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Laryngoscope. 1996 Dec;106(12 Pt 1):1506-9.

Acid-induced laryngospasm in a canine model.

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Center For Voice Disorders, Department of Otolaryngology, Bowman Gray School of Medicine of Wake Forest University, Winston-Salem, NC 27157-1034, USA.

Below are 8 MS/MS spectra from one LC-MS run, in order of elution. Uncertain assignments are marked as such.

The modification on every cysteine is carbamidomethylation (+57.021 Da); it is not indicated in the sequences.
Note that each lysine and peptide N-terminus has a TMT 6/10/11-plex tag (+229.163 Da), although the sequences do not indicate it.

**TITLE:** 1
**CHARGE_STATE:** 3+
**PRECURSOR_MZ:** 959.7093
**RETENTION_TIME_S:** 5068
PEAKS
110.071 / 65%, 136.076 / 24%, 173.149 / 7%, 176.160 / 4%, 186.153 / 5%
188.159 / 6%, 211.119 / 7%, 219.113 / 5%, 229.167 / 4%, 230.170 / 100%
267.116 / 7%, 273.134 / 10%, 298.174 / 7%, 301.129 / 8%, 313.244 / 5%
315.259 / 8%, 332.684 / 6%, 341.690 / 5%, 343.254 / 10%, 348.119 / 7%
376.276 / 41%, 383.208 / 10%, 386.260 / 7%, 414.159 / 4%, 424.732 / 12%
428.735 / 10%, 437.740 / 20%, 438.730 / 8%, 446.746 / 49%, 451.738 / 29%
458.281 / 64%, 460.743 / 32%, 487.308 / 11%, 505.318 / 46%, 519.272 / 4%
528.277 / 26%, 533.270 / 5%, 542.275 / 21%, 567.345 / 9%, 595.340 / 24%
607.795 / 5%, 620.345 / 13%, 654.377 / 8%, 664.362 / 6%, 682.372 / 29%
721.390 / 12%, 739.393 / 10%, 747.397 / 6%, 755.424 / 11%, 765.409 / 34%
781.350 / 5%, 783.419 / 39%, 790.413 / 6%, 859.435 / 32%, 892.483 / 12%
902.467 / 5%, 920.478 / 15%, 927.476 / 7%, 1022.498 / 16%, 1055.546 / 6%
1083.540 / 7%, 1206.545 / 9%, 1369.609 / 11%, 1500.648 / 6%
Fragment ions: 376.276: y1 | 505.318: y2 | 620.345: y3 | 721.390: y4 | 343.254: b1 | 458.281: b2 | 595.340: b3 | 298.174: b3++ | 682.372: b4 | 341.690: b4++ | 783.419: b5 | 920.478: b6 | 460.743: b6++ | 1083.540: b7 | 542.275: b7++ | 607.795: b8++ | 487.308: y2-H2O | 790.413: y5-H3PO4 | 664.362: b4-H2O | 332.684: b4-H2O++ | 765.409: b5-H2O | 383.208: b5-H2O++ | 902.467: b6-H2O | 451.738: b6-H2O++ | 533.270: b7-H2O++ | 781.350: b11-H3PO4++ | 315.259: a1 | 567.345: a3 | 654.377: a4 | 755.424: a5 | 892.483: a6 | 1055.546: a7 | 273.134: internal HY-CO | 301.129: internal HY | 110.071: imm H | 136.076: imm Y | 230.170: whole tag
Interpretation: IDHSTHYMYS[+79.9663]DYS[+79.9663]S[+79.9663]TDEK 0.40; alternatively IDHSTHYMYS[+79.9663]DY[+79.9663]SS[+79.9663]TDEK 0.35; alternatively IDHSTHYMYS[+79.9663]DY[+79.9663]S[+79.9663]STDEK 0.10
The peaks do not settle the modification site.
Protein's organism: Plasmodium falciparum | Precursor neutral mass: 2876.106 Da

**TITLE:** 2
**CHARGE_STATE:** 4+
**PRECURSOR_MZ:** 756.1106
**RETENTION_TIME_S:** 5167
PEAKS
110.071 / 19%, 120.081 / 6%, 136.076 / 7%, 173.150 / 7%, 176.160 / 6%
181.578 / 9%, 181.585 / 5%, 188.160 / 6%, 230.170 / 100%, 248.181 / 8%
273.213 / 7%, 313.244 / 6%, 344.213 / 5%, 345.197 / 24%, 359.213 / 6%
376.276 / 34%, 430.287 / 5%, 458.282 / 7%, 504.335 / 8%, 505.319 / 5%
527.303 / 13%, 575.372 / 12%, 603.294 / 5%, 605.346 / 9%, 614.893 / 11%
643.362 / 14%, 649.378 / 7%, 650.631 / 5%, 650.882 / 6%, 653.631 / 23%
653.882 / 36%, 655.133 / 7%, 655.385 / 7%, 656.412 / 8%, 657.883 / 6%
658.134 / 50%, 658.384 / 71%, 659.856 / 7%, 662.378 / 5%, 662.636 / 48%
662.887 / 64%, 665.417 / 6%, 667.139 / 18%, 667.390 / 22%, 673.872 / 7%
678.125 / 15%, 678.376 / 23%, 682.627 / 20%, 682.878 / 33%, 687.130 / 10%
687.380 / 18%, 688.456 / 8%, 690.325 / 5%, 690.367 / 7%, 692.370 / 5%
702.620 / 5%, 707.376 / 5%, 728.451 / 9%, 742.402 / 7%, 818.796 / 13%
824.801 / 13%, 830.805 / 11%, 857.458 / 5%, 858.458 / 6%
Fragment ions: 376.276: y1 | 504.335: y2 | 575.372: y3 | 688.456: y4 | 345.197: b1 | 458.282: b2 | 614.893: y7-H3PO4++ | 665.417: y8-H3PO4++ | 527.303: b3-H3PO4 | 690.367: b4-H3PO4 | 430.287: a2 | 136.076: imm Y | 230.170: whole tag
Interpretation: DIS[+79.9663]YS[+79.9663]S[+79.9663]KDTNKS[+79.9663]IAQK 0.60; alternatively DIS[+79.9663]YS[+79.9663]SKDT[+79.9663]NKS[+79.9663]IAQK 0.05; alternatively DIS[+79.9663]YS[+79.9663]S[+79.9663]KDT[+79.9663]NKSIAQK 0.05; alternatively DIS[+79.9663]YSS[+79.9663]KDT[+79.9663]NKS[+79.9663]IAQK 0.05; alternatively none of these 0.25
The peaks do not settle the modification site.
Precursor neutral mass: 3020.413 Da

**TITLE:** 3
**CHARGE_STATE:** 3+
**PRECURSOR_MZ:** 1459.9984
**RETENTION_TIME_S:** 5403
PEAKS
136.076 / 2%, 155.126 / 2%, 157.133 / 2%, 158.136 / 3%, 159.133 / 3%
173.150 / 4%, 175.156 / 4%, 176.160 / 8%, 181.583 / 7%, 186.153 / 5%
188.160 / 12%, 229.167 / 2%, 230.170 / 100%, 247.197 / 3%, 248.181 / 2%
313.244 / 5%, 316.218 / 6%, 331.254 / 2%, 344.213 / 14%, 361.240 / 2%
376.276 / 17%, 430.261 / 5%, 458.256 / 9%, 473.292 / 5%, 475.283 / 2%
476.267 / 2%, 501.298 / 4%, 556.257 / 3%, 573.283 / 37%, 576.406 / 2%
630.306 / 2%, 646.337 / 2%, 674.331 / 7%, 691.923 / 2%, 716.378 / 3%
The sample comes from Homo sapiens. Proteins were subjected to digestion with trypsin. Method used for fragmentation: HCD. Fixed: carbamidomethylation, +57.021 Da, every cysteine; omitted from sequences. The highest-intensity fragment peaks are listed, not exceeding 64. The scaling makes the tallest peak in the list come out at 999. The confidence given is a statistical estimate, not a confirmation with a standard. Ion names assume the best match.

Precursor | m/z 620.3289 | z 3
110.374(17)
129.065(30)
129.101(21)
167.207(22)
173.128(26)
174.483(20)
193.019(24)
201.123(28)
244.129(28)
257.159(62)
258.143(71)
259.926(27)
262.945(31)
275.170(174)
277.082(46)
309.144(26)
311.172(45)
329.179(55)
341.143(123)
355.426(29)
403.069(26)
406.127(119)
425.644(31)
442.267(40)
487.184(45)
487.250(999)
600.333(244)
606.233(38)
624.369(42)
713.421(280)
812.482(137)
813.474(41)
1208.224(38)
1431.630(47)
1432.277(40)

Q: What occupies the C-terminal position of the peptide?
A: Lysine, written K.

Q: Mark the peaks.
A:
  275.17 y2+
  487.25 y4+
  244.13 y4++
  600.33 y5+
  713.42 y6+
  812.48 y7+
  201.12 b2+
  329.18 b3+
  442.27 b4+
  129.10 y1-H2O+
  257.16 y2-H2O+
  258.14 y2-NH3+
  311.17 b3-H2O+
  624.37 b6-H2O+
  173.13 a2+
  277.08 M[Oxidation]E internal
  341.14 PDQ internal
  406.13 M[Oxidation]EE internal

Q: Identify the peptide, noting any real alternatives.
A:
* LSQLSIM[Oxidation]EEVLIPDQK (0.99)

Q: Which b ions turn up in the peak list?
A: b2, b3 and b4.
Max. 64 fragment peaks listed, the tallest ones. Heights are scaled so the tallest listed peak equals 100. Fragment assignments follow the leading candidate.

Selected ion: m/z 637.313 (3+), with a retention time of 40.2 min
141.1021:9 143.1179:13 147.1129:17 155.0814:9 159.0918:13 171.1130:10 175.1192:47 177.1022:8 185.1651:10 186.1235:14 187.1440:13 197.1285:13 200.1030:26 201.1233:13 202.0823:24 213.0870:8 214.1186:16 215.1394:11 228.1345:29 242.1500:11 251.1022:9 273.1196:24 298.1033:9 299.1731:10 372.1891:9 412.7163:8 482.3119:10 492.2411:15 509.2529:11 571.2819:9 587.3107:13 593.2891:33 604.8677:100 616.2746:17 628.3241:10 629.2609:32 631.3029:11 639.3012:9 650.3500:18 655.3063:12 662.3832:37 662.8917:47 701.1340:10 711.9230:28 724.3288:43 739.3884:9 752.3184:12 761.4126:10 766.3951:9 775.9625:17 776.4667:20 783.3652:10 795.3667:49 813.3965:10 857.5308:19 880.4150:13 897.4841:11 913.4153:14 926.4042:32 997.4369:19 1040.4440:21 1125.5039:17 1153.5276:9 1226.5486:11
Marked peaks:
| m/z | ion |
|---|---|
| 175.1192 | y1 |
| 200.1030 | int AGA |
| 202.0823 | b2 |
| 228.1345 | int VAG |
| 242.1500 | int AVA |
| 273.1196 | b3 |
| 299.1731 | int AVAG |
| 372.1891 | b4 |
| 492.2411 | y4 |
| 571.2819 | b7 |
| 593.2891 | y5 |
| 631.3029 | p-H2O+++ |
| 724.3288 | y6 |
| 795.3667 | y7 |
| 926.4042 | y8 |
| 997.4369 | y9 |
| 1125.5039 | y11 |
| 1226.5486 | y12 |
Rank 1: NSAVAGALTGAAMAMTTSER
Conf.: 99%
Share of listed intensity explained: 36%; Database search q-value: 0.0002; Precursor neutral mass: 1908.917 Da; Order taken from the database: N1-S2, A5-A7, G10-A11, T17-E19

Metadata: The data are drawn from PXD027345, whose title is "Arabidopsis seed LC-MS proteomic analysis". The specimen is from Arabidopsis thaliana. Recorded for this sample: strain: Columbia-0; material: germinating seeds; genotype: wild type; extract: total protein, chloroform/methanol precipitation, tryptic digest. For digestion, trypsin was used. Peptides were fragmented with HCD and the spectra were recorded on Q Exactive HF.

A canine model was used to investigate the efferent laryngeal responses to stimulation by topically applied acid and pepsin. Five adult mongrel dogs were studied. Electromyographic recordings from the thyroarytenoid muscle were measured with hooked-wire electrodes as an acid solution (normal saline/hydrochloric acid at pH 6.0, 5.0, 4.0, 3.0, 2.5, 2.0, 1.5, and 1.0) was sequentially instilled into the larynx. Laryngospasm (tonic, sustained contraction of the thyroarytenoid muscle) occurred in all animals at pH 2.5 to 2.0 or less. Control substances such as neutral pH isotonic saline, hypotonic saline, hypertonic saline, water, and pepsin alone failed to produce laryngospasm. Next, solutions containing both acid (in the same pH range) and pepsin were tested. The laryngeal responses were similar to those of acid alone. The superior laryngeal nerves were sectioned bilaterally and the above experiments repeated. None of the test solutions produced laryngospasm; however, when capsaicin (1%) was instilled into the subglottis, laryngospasm occurred. Thus, chemoreceptors in the subglottis (supplied by the recurrent laryngeal nerves) appear to be responsive to capsaicin stimulation but not to acid stimulation. The data suggest that pH-sensitive chemoreceptors in the canine larynx cause laryngospasm (when the pH of the test solution is 2.5 or less) and that these acid receptors are supplied by the superior laryngeal nerves.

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